To me, the most awesome thing about Kaboso camp was its seclusion in the middle of the bush and the fact we had it all to ourselves, so it trumped all the other places in that regard. But everywhere we stayed was really nice. One of the best things about the bush camps is the happy-hour fire pits, with drinks always included in the price of the stay. Received a lovely sunset at Lamala in Ndutu.
The most posh place we stayed was at Ndutu, Lake Masek Tented Lodge. We had our own tent with a sitting room, 3-bed bedroom, spacious outdoor shower with plumbing (not a bucket shower), electrical outlets, and a lovely deck to eat on. There's also a nice little gift shop of Masai crafts, I bought a few souvenirs there.
Kubukubu camp in the Serengeti we stayed at only one night as we trekked from Ndutu to the border to fly to the Mara. But the balcony had a lovely view over the plains.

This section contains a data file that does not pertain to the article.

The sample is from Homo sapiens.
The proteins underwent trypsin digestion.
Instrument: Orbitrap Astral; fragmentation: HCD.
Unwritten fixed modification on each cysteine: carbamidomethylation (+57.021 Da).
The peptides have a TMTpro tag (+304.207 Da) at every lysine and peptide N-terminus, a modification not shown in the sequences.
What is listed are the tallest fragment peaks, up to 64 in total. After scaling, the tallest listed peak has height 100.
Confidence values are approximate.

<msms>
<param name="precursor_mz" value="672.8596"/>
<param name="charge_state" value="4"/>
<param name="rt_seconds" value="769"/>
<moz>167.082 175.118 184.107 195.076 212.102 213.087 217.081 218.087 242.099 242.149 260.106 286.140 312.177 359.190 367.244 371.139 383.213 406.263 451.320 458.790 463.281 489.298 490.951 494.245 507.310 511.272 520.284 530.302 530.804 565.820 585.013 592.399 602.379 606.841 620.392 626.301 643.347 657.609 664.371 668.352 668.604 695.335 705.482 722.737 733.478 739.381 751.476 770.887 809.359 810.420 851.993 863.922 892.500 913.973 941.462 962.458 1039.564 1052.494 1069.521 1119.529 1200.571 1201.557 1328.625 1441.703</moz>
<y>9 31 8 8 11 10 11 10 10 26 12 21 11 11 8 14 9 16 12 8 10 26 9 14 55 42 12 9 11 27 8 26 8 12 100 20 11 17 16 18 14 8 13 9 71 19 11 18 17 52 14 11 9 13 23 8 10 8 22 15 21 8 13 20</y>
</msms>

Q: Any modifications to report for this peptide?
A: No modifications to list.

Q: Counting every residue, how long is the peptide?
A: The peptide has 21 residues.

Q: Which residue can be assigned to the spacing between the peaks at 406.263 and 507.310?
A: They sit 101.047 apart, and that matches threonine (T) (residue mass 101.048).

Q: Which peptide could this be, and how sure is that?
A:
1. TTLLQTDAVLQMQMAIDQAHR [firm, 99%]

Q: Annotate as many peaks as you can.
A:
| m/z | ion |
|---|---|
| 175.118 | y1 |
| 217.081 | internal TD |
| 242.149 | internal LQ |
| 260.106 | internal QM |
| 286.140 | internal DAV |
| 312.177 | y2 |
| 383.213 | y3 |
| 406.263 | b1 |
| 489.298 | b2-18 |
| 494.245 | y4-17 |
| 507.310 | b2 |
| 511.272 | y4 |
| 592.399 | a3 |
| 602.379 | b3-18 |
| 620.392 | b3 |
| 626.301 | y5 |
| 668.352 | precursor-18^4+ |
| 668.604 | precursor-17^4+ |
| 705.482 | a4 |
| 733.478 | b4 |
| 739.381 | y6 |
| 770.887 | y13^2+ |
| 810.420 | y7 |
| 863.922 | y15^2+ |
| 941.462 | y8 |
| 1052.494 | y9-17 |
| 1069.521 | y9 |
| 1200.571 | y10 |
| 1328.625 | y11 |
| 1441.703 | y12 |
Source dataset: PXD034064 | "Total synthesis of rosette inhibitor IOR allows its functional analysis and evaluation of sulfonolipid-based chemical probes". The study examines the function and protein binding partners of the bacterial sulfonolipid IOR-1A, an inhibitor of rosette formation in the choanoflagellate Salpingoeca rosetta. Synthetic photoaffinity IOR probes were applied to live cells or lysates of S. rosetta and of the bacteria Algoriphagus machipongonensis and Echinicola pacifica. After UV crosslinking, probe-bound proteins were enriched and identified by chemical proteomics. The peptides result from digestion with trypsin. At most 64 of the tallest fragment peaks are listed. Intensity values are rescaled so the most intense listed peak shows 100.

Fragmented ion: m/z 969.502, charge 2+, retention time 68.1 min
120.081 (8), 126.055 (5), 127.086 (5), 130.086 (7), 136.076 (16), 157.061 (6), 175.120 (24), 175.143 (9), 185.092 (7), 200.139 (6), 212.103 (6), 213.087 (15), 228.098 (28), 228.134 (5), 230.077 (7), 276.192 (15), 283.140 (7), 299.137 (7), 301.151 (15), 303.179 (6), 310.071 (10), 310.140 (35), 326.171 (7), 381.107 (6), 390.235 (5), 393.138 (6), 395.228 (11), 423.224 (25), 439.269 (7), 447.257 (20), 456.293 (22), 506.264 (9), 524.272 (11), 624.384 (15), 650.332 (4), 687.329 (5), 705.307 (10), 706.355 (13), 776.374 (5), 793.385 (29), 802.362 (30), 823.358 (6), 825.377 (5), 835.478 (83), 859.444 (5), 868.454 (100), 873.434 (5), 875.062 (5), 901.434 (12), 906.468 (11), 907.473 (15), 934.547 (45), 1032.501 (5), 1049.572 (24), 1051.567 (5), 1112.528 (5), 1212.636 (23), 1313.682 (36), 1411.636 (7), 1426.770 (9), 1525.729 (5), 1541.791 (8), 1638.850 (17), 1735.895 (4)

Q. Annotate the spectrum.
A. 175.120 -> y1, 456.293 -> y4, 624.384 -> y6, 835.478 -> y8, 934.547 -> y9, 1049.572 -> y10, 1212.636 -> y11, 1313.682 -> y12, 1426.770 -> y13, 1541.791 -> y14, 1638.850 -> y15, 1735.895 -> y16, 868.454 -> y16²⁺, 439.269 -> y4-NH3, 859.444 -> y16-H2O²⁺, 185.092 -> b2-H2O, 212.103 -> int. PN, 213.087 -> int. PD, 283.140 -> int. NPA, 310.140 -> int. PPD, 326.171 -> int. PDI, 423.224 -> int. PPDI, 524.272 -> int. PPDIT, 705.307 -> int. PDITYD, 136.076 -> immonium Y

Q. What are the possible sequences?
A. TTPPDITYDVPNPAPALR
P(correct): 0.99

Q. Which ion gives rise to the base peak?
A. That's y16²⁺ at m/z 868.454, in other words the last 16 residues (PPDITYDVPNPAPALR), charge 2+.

We didn't see as much wildlife in this area but the landscape in both the Tanzania Serengeti and the Mara was stunning, especially as storm clouds rolled in and out each day. It's starting to rain on the cheetah.
A picnic lunch.
A storm moves in. And then Hamisi is driving through buckets of rain!
This is a little bit of a random round-up, photos that didn't fit into the themed posts from Ndutu and the Mara. So let's randomly go back to Ndutu for a few more shots.
On the drive between Ngorongoro Crater and Ndutu, which seemed to me pretty much randomly overland, but clearly the guides knew where they were going, we ran across a bunch of Eurasian rollers, so very pretty.
As we drove, I called it the wildebeest horizon. Just a solid line of them on the horizon. Here we got closer, and a lone hyena thought he'd try chasing one down.
A couple more zebra shots from Ndutu. Are baby zebras not ultra adorable? I relayed a bit of a sad tale of one in my Tuesday Tale, "Little Lost Zebra."